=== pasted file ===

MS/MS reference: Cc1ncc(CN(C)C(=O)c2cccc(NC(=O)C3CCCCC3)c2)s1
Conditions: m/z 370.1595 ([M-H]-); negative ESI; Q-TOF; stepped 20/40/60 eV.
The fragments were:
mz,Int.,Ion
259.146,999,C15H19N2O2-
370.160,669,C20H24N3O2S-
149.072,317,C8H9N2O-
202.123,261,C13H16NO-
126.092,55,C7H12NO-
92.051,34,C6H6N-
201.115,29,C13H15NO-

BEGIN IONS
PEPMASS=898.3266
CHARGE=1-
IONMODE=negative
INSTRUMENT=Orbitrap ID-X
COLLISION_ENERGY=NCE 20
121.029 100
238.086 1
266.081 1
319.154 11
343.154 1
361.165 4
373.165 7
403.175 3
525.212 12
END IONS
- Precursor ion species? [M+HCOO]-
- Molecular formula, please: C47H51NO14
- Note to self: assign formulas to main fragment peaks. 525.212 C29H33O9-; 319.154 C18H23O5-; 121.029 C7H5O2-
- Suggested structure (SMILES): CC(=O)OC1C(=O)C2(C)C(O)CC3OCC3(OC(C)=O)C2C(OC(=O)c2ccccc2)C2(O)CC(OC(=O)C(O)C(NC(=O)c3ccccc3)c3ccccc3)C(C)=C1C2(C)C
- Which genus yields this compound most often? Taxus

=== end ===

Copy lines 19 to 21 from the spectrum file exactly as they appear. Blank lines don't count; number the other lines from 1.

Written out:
238.086 1
266.081 1
319.154 11